I am looking for resources and details on establishing a security operation center (SoC) or network operation center (NoC) based on ITIL or any other applicable regulations. Where can I find good details or experiences of others except for hiring consultants.
Here is some experience about establishing projects, especially security projects, that applies to consulting and outsourcing that I wrote up on a security stackexchange answer about incident compromises.
As for resources, well it is highly dependent on your environment as to what you would need to build and how many people to hire (and at what levels of qualifications). In many ways, a good strategy consultant or two could push you into making better decisions, but if you want the real story -- let me give you some additional advice.
Security events and incidents are best tracked by personnel that are already familiar with SIEM and incident detection & response (IDR) panels -- so look for candidate with past hands-on and strategic long-term experience with SIEM/log-management/IDR. For staffing, Lance Hayden analyzes the current security event/incident stream using Poisson distribution in Minitab, as explained in his book, "IT Security Metrics". He also goes into business workflow and other concepts that are highly important to building a quality SOC.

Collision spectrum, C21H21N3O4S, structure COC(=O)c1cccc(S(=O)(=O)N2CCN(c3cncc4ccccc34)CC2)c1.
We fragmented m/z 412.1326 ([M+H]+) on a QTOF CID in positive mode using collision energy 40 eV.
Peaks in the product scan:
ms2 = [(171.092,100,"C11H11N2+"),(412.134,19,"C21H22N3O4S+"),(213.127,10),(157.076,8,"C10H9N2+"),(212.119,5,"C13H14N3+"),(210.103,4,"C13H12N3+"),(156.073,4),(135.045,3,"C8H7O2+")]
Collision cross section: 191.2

SIEM costs money, but there are books and resources to get a SOC started. Most security incidents in 2011 are SQL injection (or other web app layer attacks) and client-side browser/document attacks (e.g. Adobe Reader/Flash, Microsoft IE/Office/ActiveX, Oracle Java applets, etc). It is highly suggested that your SOC team be familiar with the techniques and tools outlined in this blog post entitled Closing The Loop. While not to tone down the other, more important information in that blog post -- there is something of specific interest to you, [PDF] [the CSIRT Handbook]6 [download]. That paper is old, but still very relevant.
For more up-to-date resources, check out the guides and many other resources at FIRST.
These books will also be helpful, in order of necessity:
- Security Information and Event Management (SIEM) Implementation
- Security Strategies in Windows Platforms and Applications
- Malware Analyst's Cookbook and DVD: Tools and Techniques for Fighting Malicious Code
- Malware Forensics: Investigating and Analyzing Malicious Code
- Network Security Hacks, Second Edition
- Security Power Tools
- Pro Open Source Mail: Building an Enterprise Mail Solution